Tuesday, March 3, 2015

New Retainage Law Takes Effect in Massachusetts

The Commonwealth of Massachusetts has a new retainage law applicable to most private construction projects, which took effect on November 6, 2014.  The Retainage Law limits the ability of owners and contractors to negotiate retainage, punchlist, and substantial-completion provisions of certain private construction contracts.  It applies to any construction contract with an original contract price of not less than $3,000,000, and to which the Massachusetts mechanic’s lien law, M.G.L. Ch. 254, §§ 2 and 4, applies (i.e., contracts with prime contractors, all first- and second-tier subcontractors, and all first- and second-tier suppliers). Residential construction projects consisting of four or fewer units are exempt regardless of the contract value.  All construction contracts executed after the effective date are subject to the new law.
The Retainage Law limits the amount of retainage withheld from each progress payment to no more than five percent (5%) of the payment.  The law also specifically defines “substantial completion” as the stage of the project (or phase thereof, if applicable) at which work “is sufficiently complete . . . so that the project owner may occupy or utilize the work for its intended use.”  Any contract terms which conflict with this new statutory definition are void and unenforceable.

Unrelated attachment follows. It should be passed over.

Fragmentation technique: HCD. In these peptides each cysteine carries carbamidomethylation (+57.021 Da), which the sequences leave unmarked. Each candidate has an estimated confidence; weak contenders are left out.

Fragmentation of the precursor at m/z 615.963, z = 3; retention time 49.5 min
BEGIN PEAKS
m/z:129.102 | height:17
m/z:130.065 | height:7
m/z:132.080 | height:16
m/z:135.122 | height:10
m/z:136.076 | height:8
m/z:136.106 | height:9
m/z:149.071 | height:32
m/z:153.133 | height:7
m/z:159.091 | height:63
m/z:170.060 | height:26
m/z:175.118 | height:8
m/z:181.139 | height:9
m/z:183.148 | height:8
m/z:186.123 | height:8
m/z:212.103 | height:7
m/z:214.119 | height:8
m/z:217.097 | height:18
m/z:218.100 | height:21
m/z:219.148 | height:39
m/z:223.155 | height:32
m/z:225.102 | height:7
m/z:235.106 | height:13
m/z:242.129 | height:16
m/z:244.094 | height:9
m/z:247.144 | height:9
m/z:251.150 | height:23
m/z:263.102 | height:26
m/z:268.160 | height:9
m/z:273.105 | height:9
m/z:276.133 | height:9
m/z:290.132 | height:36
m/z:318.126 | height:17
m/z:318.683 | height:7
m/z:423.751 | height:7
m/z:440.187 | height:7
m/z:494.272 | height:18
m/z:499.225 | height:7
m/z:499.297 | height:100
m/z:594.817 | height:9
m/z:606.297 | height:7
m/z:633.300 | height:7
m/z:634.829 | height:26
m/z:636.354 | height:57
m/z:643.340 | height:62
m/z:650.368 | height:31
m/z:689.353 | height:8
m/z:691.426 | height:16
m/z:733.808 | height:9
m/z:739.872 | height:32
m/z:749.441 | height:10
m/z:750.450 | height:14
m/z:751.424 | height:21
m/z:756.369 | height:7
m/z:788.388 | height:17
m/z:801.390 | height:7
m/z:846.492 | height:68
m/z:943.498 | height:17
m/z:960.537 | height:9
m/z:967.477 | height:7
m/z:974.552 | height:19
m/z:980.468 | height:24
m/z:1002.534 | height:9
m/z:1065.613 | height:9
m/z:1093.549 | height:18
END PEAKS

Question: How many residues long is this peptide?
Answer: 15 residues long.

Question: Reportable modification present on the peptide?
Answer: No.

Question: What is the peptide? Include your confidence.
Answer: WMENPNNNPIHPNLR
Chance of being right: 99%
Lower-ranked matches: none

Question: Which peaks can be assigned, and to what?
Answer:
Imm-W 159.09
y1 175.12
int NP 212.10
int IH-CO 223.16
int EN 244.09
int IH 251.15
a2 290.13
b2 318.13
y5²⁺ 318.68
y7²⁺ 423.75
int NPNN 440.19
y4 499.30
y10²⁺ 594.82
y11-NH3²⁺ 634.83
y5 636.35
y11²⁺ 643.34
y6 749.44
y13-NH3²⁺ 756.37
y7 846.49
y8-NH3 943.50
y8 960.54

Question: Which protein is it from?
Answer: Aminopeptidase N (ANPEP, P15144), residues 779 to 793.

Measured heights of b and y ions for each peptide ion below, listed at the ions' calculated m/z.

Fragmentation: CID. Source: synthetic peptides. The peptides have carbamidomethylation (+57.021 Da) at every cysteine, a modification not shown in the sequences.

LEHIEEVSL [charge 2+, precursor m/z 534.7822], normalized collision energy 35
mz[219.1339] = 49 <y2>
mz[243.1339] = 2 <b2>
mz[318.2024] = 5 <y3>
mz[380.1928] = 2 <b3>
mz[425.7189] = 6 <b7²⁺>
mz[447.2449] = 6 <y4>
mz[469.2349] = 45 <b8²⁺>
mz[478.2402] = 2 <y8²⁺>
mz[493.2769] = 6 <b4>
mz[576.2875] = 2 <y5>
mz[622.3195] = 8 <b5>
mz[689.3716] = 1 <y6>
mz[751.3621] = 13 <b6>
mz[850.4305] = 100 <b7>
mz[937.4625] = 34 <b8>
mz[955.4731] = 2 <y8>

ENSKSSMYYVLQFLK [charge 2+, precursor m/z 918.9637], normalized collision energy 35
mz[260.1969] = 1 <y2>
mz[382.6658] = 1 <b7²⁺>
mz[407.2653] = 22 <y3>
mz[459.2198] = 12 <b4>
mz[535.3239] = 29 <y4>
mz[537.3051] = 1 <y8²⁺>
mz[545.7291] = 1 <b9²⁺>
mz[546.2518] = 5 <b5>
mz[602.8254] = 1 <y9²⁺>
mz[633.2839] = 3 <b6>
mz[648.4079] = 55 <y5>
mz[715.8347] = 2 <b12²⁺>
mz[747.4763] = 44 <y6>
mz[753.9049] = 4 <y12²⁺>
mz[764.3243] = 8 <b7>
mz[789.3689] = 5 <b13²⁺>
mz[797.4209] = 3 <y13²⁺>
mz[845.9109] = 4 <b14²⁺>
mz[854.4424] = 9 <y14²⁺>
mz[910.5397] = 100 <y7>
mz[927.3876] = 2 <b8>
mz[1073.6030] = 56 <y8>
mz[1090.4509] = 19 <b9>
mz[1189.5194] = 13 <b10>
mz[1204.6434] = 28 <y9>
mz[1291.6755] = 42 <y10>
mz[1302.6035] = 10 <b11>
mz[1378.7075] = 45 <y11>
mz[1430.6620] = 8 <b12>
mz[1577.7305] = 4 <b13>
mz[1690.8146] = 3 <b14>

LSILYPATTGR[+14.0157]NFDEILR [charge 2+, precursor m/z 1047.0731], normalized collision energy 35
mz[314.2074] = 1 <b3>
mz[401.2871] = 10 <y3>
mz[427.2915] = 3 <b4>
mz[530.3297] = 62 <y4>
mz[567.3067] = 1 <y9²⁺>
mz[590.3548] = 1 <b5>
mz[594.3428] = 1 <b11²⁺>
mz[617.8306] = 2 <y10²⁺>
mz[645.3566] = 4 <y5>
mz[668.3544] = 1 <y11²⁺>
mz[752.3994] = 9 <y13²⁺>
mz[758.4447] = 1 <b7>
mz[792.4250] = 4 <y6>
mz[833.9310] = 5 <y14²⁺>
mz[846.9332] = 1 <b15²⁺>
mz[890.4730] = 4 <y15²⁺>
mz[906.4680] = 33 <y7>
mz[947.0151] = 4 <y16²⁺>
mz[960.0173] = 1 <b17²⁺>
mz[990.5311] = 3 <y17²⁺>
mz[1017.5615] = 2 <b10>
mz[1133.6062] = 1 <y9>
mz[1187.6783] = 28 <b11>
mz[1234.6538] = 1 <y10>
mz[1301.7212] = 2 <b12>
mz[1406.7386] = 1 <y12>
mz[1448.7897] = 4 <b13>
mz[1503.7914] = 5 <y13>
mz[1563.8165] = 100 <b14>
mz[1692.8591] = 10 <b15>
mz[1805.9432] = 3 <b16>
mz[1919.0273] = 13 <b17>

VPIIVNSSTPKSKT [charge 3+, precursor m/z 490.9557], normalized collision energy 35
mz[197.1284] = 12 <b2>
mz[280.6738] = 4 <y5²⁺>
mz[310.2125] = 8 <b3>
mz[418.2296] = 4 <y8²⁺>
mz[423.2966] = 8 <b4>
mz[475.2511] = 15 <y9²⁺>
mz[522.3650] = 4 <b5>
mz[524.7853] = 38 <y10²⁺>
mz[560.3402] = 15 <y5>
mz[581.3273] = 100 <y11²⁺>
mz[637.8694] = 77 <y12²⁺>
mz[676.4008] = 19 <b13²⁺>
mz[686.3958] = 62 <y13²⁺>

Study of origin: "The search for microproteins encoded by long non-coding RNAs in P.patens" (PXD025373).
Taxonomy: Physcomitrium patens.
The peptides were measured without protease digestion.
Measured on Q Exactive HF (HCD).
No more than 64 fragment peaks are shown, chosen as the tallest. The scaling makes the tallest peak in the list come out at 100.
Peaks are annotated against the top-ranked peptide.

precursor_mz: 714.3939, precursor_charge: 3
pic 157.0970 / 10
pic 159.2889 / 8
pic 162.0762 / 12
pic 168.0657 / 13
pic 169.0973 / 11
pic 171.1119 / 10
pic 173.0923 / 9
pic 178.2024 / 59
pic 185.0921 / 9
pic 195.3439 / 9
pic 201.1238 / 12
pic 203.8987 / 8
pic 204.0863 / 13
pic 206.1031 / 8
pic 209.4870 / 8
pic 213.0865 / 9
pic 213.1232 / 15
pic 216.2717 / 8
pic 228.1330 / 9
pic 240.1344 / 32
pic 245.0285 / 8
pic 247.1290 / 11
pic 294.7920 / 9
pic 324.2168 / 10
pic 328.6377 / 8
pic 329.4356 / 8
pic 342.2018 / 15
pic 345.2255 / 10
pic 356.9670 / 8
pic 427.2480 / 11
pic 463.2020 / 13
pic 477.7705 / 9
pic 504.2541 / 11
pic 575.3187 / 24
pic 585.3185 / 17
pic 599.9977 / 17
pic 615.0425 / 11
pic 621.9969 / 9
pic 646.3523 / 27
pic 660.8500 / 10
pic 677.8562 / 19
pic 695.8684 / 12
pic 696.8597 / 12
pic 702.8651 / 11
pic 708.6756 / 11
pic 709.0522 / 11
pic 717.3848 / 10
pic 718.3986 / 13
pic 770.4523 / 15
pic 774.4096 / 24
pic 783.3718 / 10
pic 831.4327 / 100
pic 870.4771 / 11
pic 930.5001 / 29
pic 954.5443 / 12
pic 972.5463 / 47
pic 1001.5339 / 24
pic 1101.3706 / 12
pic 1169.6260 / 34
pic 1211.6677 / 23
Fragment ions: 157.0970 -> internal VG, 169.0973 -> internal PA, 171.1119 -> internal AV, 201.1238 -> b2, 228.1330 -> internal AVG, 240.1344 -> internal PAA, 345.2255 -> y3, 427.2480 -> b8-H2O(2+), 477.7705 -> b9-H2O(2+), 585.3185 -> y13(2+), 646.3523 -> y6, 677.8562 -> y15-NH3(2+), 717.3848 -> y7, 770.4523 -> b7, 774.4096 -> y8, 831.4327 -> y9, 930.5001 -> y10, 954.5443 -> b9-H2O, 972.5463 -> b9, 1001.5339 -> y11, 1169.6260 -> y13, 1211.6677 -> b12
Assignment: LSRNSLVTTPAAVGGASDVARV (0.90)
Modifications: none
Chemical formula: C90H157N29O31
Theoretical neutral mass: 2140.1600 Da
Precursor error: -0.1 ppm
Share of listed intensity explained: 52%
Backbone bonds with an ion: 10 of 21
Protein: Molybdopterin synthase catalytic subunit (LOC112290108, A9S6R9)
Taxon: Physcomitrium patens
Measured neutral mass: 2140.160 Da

The Retainage Law also prescribes a timeline and procedure for the release of retainage.  In general, retainage cannot be withheld for more than 90 days after substantial completion and seven additional days for each contract tier below the prime contractor.  The Retainage Law imposes a new statutory form of notice of substantial completion, which the prime contractor must submit to the owner within 14 days after achieving “substantial completion.”  The owner must accept or reject the substantial completion notice within 14 days of receipt and must send the general contractor a punchlist of deficient or incomplete items within 14 days after the owner’s acceptance. 

An owner may continue to withhold retainage, in limited amounts specified by the Retainage Law, for incomplete or incorrect work or deliverables and for certain outstanding claims.  In such event, the owner must, before the date payment is due, provide the party seeking payment with written notice describing the deficient or missing work items and deliverables, the basis of the outstanding claims, and the value attributable to each. 

The PowerPoint presentation in the link below provides more detail on the timeline and process for releasing retainage and on other aspects of the Retainage Law.  

The text of the New Retainage Law can be found here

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